The United States Patent and Trademark Office (USPTO) is the federal agency responsible for reviewing applications and determining whether to issue a patent. Since the underlying purpose of a patent is to protect the inventor's rights to a unique invention, similar inventions will not receive a second patent. As a result, it’s imperative that you search the USPTO patent database to find out if something has been patented prior to filling out an application.
Navigate to the USPTO website. On the left side of the USPTO homepage, choose the option to search the patent database.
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Choose the advanced search option. Conducting your patent search using the advanced search function allows you to use a number of different parameters to base your search on. Using the quick search function scans the same number of patents in the database, but it relies on generic keywords that may provide an overwhelming number of results to review.
Select the parameters of your search. The USPTO provides you with 31 search parameter options in the field code columns, such as patent application date, the abstract of patents and patent title. Clicking on any of the 31 links in the field name column will direct you to instructions on how to use each of the parameters.
Input your search criteria into the query box. The USPTO database requires that you enter the parameter and keywords in a specific format in order to generate relevant search results. At the top of the website, as well as in the field code instructions, there are examples of the format in which you must enter your search query for each specific code.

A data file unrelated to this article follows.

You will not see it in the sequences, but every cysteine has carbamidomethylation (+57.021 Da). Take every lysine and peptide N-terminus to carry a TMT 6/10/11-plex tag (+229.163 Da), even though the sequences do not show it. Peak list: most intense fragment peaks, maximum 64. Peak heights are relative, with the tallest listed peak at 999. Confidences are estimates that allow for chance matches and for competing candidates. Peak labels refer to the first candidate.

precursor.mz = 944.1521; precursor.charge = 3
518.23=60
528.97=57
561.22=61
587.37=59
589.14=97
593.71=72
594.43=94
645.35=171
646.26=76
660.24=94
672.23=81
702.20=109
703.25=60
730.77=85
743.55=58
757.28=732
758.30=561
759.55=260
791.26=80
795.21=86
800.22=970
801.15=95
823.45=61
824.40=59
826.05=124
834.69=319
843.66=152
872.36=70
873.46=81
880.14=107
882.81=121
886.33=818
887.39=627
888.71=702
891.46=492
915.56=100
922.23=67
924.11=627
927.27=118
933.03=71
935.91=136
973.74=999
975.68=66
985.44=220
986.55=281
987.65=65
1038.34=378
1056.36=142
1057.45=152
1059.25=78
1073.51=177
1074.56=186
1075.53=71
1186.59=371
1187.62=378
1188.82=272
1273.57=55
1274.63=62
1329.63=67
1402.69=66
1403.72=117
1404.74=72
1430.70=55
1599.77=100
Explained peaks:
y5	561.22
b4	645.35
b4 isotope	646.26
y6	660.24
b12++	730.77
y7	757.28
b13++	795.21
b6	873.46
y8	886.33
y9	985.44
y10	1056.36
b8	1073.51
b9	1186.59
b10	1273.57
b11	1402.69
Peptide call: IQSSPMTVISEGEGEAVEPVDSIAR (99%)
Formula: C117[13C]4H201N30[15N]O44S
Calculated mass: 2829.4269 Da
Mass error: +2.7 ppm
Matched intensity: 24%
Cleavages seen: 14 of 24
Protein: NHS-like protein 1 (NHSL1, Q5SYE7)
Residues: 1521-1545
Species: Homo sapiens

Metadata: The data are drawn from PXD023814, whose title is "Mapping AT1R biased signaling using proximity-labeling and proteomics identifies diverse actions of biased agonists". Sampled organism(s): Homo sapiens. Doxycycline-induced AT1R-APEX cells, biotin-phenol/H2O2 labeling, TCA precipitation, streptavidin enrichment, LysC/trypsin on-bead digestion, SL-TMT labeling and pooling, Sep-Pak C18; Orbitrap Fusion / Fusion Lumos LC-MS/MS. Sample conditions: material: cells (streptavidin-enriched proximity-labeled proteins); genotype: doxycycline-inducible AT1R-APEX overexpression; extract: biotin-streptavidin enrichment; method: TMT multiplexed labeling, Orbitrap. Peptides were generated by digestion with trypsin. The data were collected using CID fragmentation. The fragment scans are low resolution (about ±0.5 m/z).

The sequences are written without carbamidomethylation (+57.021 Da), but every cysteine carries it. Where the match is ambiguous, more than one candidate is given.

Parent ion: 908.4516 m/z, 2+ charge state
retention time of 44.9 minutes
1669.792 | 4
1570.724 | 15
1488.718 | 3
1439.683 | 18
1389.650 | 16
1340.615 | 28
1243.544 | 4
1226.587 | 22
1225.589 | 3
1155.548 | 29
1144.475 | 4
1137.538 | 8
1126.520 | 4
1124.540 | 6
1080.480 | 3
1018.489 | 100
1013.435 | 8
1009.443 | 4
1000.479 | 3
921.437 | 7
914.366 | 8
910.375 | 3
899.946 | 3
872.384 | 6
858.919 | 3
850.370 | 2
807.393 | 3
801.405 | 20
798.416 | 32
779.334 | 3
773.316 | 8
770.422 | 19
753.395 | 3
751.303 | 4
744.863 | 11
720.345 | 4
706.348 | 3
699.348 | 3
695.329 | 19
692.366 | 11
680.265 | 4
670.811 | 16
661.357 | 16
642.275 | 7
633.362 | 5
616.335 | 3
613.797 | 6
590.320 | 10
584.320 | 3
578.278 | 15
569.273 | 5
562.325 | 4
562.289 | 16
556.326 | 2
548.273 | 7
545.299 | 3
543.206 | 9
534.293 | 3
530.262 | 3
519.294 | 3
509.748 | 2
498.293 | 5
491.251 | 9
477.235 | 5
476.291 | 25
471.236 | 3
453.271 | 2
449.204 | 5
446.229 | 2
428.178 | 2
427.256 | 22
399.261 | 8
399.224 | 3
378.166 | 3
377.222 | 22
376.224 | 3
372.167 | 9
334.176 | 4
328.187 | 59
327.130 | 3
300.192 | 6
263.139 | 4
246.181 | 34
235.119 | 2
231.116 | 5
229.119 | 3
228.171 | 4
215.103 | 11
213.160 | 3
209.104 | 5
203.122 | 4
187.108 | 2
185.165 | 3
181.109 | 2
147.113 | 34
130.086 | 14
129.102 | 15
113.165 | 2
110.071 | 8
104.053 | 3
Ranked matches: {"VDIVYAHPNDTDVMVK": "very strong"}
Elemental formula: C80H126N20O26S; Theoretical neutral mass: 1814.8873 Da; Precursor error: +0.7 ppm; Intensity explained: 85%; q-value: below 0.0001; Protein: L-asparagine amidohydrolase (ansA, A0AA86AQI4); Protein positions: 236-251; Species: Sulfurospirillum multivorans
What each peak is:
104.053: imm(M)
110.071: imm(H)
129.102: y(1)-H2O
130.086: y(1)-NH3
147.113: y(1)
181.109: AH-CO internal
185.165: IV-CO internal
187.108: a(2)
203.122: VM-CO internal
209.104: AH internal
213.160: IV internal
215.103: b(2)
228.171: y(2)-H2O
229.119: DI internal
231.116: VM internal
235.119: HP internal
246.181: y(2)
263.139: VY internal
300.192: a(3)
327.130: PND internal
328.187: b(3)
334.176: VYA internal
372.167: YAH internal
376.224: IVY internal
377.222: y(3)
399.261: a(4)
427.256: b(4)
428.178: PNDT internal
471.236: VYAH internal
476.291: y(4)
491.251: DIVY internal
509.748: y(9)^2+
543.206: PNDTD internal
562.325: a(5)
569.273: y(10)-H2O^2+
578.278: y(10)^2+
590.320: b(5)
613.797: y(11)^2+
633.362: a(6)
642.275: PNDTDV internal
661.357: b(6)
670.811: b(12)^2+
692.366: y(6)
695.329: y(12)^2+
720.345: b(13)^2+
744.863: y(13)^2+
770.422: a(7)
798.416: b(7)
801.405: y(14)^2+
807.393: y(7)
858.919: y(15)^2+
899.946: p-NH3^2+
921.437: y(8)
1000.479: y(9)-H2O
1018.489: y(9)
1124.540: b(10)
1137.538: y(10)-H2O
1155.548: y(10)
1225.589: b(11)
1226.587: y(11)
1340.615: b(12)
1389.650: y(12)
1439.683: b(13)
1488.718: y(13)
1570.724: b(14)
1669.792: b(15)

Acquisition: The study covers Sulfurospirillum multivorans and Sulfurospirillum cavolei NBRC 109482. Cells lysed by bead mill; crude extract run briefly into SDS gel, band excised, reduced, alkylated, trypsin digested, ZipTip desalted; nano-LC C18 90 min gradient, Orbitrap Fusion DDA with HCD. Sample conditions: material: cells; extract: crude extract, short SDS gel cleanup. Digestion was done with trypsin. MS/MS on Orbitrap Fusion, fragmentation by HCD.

Select the period of time for your search. Your search can begin with patents from 1976 up to the present, or you can select to go back as far as 1790. However, the database only includes complete information for patents beginning in 1976; pre-1976 patents are only searchable by the issue date of the patent, the patent number and the current U.S. classification.
Click on relevant search results to determine if a patent exists. Database results are presented in list format and you must click on each result to review the patent information. Each result will provide background information on the invention, the functionality of the invention, and a description of the drawing that will help you determine whether the particular invention you have in mind already has a patent.
Filing a patent application for your invention requires the payment of a fee, which the USPTO will not return in the event your database search fails to uncover an existing patent that warrants a rejection of your application.
If you are unsure of the correct terminology to search with, you should consider reducing the number of keywords in your search, which will yield more results. In the example that the USPTO provides, searching by patent title using the keywords “tennis” and either “racquet” or “racket” will yield less search results than searching with only the term “tennis.”
Jeff Franco's professional writing career began in 2010. With expertise in federal taxation, law and accounting, he has published articles in various online publications. Franco holds a Master of Business Administration in accounting and a Master of Science in taxation from Fordham University. He also holds a Juris Doctor from Brooklyn Law School.